MON AM News: Report details ag conservation program progress; DWD economist highlights lagging jobs in leisure and hospitality

— A new DATCP report highlights a 23 percent increase in the number of acres where conservation efforts are being practiced by farmers. 

The Wisconsin Department of Agriculture, Trade and Consumer Protection on Friday released the 2020-2021 impact report for the agency’s Producer-Led Watershed Protection Grant Program. Through this program, DATCP provides funding to ag groups for efforts to reduce phosphorus runoff and soil erosion, among other pollution mitigation goals. 

DATCP Secretary Randy Romanski says the program is “critical in ensuring a strong future for Wisconsin’s agriculture industry.” 

According to the report, the number of total reported conservation practice acres increased from 798,221 in 2020 to 978,881 in 2021. And the program identified a 20 percent increase in cropland with cover crops, a 34 percent increase in acres managed with no-till practices and a 46 percent increase in nutrient management planning. 

A total of 807 farmers were participating in producer-led groups last year, DATCP says. Since the program began in 2015, the agency says it has awarded over $4.2 million to 41 different groups around the state. The report shows funding requests have consistently outstripped available dollars despite the program’s budget growing from $250,000 in 2016 to $750,000 last year. 

Mark Witecha, soil and watershed management section manager for DATCP, says the program has successfully promoted “local, farmer-driven solutions” to address water quality and soil health issues. Projects spotlighted in the report include soil testing, “low disturbance” practices, various cover crop management programs and more. 

“Farmers participants are in an excellent position to understand their local resource concerns, and to engage their peers on the economic and ecological benefits of conservation practices and systems,” Witecha said in the report.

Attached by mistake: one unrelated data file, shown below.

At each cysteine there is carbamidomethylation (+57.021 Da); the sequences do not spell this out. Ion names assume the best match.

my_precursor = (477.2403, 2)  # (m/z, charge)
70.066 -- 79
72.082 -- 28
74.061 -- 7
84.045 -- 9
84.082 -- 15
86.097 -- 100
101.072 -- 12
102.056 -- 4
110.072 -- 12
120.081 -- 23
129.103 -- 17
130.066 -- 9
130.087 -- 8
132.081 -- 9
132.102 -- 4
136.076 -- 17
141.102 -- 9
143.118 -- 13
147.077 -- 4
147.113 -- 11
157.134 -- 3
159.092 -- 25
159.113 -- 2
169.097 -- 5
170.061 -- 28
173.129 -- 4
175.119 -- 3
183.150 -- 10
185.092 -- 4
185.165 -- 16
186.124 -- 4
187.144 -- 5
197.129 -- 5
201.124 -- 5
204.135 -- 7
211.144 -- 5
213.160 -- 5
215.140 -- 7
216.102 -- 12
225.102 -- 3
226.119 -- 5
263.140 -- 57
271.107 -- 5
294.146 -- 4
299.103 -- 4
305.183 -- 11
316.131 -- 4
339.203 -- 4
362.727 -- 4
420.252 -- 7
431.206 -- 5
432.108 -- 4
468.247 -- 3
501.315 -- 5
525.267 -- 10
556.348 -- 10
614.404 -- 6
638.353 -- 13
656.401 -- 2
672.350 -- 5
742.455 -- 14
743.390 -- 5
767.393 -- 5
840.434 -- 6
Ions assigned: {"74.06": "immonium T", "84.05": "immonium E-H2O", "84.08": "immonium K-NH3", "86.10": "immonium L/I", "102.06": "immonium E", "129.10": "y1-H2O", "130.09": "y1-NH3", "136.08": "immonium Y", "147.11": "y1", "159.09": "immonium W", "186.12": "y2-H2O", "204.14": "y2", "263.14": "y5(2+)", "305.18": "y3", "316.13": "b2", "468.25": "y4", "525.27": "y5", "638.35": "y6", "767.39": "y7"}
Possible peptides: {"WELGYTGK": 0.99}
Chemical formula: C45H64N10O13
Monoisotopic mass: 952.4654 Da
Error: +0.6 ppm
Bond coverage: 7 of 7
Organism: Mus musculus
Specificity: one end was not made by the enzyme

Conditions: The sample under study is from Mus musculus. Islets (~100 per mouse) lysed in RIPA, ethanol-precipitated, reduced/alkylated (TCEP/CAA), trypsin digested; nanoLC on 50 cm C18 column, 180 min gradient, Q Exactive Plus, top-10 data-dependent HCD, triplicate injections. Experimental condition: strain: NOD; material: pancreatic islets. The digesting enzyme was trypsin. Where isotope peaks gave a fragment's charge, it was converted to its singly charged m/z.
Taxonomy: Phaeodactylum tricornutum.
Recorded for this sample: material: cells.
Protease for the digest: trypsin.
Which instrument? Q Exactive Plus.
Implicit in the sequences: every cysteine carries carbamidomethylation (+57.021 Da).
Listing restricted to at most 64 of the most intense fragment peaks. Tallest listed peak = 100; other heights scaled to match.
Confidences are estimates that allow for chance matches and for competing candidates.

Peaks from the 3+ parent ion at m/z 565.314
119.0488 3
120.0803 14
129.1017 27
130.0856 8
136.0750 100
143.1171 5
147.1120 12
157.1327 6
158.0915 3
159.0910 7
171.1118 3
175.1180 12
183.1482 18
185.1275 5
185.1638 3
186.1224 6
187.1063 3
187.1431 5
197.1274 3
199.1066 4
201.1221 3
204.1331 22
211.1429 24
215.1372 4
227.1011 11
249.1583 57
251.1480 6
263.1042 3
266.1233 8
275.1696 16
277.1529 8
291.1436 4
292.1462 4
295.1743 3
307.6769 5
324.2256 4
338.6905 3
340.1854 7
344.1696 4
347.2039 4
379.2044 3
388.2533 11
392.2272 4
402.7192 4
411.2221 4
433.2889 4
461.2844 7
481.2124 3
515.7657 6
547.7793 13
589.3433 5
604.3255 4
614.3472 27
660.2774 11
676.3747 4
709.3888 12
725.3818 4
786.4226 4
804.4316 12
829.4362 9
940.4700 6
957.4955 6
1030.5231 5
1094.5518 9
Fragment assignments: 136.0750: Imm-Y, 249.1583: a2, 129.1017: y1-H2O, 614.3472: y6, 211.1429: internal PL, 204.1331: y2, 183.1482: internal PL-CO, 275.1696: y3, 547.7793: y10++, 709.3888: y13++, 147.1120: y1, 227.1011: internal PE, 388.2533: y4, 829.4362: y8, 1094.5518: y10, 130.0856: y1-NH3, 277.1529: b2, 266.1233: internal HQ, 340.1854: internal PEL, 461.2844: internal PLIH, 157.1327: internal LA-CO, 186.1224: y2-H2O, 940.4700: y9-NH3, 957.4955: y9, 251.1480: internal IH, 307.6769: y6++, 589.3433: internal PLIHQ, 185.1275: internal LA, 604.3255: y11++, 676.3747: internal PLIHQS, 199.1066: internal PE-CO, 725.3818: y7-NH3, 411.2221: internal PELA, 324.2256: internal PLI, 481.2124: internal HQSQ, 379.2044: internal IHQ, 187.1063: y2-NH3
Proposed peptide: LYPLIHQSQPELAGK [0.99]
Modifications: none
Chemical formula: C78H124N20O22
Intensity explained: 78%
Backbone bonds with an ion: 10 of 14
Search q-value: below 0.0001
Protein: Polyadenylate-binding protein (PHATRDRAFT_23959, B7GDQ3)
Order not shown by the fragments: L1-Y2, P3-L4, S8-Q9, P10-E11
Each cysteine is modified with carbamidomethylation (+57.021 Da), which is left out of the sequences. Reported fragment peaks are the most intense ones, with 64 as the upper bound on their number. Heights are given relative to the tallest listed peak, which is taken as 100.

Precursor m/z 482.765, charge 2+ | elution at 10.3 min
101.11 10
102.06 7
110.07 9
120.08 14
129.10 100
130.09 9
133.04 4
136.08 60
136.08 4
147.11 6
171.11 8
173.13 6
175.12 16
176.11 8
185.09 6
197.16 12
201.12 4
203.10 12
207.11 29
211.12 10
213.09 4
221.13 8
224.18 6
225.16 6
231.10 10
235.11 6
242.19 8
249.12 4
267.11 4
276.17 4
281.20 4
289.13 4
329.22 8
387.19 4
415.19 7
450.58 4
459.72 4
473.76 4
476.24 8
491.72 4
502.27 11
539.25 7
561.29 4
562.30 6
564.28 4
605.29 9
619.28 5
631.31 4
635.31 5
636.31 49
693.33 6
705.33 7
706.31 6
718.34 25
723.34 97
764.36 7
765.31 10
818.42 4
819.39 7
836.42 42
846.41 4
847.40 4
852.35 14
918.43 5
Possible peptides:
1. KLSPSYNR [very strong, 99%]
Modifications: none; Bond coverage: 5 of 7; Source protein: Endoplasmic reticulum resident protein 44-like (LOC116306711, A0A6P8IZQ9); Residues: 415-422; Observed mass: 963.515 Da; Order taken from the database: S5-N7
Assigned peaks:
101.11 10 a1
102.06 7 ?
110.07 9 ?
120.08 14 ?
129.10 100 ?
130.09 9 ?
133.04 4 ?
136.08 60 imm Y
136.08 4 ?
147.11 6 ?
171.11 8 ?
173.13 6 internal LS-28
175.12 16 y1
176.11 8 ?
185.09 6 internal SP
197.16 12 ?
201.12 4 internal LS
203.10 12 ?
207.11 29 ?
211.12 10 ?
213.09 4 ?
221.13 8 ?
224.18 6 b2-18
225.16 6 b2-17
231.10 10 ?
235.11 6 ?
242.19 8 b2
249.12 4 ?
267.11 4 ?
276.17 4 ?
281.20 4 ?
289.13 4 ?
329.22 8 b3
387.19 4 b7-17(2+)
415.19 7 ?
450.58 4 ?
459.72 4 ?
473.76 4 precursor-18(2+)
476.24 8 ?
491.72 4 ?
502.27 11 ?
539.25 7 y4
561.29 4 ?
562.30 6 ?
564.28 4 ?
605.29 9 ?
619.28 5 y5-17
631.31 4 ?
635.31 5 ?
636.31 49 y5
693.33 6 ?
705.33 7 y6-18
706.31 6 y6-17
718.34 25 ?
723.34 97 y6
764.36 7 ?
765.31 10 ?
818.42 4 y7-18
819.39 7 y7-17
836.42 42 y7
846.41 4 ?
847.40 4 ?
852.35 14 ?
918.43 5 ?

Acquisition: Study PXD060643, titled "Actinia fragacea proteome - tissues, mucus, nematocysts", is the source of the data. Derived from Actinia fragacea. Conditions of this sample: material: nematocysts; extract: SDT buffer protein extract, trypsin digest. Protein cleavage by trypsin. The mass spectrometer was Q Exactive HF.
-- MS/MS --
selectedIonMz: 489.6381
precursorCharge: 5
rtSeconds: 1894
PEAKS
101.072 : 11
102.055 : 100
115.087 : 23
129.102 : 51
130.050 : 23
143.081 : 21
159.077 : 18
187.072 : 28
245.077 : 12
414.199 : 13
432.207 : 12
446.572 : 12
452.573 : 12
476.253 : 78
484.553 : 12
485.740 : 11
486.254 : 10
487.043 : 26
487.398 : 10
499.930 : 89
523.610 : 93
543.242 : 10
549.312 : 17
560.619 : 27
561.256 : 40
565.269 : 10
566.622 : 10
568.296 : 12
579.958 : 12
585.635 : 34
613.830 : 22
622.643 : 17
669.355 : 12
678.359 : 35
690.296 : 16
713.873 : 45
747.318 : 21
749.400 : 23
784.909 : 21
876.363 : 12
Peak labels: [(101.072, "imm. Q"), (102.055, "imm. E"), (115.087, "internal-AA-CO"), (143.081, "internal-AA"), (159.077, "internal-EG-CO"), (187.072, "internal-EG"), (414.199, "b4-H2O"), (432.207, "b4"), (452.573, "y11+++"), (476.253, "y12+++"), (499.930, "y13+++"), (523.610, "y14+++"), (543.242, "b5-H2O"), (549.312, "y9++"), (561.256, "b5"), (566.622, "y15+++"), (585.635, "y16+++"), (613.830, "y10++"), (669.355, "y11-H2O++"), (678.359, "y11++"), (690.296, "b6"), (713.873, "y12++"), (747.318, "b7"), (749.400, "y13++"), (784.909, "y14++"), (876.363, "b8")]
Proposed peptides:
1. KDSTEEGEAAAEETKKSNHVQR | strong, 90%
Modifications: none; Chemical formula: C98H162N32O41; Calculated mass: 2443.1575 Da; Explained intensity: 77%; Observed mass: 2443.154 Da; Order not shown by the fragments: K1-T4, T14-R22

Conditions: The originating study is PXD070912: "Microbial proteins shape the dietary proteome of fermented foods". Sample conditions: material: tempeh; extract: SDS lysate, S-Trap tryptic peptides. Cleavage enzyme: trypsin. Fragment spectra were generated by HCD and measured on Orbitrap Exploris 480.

Over 2020 and 2021, participating farmers reduced soil-based greenhouse gas emissions by about 86,000 tons of carbon dioxide equivalent, the report shows. That’s about equal to the emissions of 18,488 gas-powered passenger vehicles driven for one year, based on an Environmental Protection Agency calculation. 

See the agency’s release: 

See the full report: 

— The chief economist for the state Department of Workforce Development says employment in the leisure and hospitality sector is lagging due to fewer people working multiple jobs. 

In a recent media briefing, Dennis Winters noted Wisconsin’s leisure and hospitality jobs remain about 13,300 from the previous peak, or about 95 percent of that pre-pandemic number. 

“We think part of that is because they’re getting higher wages in one particular job and don’t need a second job,” he said. “That could be impacting hiring for those largely part-time jobs in that industry, as we’ve seen.” 

Meanwhile, Winters said construction employment is near the state’s all-time high, which reached around 130,000 workers in 2006. 

“Now we’re looking at about [129,900] so yeah, it’s up there in ranges we’ve seen in peaks,” he said. “And that industry is coming back fast.”